Solution for X(T) and Y(T) for 30 time units. X(0)=0.5, Y(0)=0.2 and k=0.5.

Solution for X (blue) and Y (red) for 30 time units. X(0)=0.5, Y(0)=0.2 and k=0.5.

Continue reading ‘Predator-Prey Models’

The Unity of Mathematics

This week, That’s Maths in The Irish Times ( TM041  ) is about an ambitious program to unify mathematics.

Mathematics expands! Results once proven to be true remain forever true. They are not displaced by subsequent results, but absorbed in an ever-growing theoretical web. Thus, it is increasingly difficult for any individual mathematician to have a comprehensive understanding of even a single field of mathematics: the web of knowledge grows so fast that no-one can master it all.

Continue reading ‘The Unity of Mathematics’

The Langlands Program

An ambitious programme to unify disparate areas of mathematics was set out some fifty years ago by Robert Langlands of the Institute for Advanced Study in Princeton. The “Langlands Program” (LP) is a set of deep conjectures that attempt to build bridges between certain algebraic and analytical objects.

Canadian mathematician Robert Langlands, who formulated a series of far-reaching conjectures.

Canadian mathematician Robert Langlands, who formulated a series of far-reaching conjectures [image from Wikimedia Commons].

Continue reading ‘The Langlands Program’

The Prime Number Theorem

God may not play dice with the Universe, but something strange is going on with the prime numbers  [Paul Erdös, paraphrasing Albert Einstein]

The prime numbers are the atoms of the natural number system. We recall that a prime number is a natural number greater than one that cannot be broken into smaller factors. Every natural number greater than one can be expressed in a unique way as a product of primes. Continue reading ‘The Prime Number Theorem’

A Mathematical Dynasty

The idea that genius runs in families is supported by many examples in the arts and sciences. One striking case is the family of Johann Sebastian Bach, the most brilliant star in a constellation of talented musicians and composers.

In a similar vein, several generations of the Bernoulli family excelled in science and medicine. More that ten members of this Swiss family, over four generations, had distinguished careers in mathematics.

Continue reading ‘A Mathematical Dynasty’

Sonya Kovalevskaya

A brilliant Russian mathematician, Sonya Kovalevskaya, is the topic of the That’s Maths column this week (click Irish Times: TM029 and search for “thatsmaths”).

In the nineteenth century it was extremely difficult for a woman to achieve distinction in the academic sphere, and virtually impossible in the field of mathematics. But a few brilliant women managed to overcome all the obstacles and prejudice and reach the very top. The most notable of these was the remarkable Russian, Sonya Kovalevskya.

Continue reading ‘Sonya Kovalevskaya’

Ternary Variations

Georg Cantor (1845-1918) was led, through his study of trigonometric series, to distinguish between denumerably infinite sets like the rationals and uncountable sets like the reals. He introduced a set that is an abstract form of what we now call Cantor’s Ternary Set. In fact, the ternary set had been studied some ten years earlier by the Dublin-born mathematician Henry Smith and, independently, by the Italian Vito Volterra. General sets of this form are now called Smith-Volterra-Cantor sets (SVC sets).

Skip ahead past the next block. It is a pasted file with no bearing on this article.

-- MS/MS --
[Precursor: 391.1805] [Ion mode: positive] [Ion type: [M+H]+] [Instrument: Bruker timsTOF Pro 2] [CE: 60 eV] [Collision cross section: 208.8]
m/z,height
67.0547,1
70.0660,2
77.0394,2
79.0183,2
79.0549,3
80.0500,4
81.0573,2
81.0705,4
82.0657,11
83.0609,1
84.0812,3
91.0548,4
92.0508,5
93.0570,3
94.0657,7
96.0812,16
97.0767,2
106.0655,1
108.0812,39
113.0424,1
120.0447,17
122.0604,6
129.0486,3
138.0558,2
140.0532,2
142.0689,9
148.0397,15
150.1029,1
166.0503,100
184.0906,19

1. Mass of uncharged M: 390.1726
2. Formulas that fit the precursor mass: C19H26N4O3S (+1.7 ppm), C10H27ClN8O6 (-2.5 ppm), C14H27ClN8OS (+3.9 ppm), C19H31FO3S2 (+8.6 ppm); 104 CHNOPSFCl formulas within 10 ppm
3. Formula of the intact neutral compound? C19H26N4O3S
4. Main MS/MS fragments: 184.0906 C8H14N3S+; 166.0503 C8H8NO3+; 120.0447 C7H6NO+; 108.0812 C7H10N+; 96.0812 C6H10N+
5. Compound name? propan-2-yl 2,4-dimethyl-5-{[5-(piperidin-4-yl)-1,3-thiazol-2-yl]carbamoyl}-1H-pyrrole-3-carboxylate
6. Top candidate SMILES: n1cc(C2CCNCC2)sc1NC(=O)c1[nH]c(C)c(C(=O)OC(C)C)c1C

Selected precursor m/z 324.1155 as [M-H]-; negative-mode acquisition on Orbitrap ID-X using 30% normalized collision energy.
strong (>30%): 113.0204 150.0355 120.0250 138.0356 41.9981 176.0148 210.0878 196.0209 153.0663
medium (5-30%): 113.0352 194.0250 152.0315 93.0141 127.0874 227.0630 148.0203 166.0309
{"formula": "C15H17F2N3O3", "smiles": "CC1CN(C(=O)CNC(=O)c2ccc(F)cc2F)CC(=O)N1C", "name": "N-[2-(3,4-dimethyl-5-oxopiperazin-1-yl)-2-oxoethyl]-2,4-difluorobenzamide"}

Continue reading ‘Ternary Variations’

The Lambert W-Function

Follow on twitter: @thatsmaths

In a recent post ( The Power Tower ) we described a function defined by iterated exponentiation:

\displaystyle y(x) = {x^{x^{x^{.^{.^{.}}}}}}

It would seem that when {x>1} this must blow up. Surprisingly, it has finite values for a range of x>1. Continue reading ‘The Lambert W-Function’

The Power Tower

Look at the function defined by an `infinite tower’ of exponents:

\displaystyle y(x) = {x^{x^{x^{.^{.^{.}}}}}}

It would seem that for x>1 this must blow up. But, amazingly, this is not so.

In fact, the function has finite values for positive x up to {x=\exp(1/e)\approx 1.445}. We call this function the power tower function. Continue reading ‘The Power Tower’

Sharing a Pint

Four friends, exhausted after a long hike, stagger into a pub to slake their thirst. But, pooling their funds, they have enough money for only one pint.

Annie drinks first, until the surface of the beer is half way down the side (Fig. 1(A)). Then Barry drinks until the surface touches the bottom corner (Fig. 1(B)). Cathy then takes a sup, leaving the level as in Fig. 1(C), with the surface through the centre of the bottom. Finally, Danny empties the glass.

Question: Do all four friends drink the same amount? If not, who gets most and who gets least? Continue reading ‘Sharing a Pint’

The Root of Infinity: It’s Surreal!

Can we make any sense of quantities like “the square root of infinity”? Using the framework of surreal numbers, we can.

  • In Part 1, we develop the background for constructing the surreals.
  • In Part 2, the surreals are assembled and their amazing properties described.

Continue reading ‘The Root of Infinity: It’s Surreal!’

The Popcorn Function

Continuity is not what it seems. In 1875, the German mathematician Carl Johannes Thomae defined a function P(x) with the following extraordinary property:

P(x) is  discontinuous if x is rational

P(x) is continuous if x is irrational.

A graph of this function on the interval (0,1) is shown below. Continue reading ‘The Popcorn Function’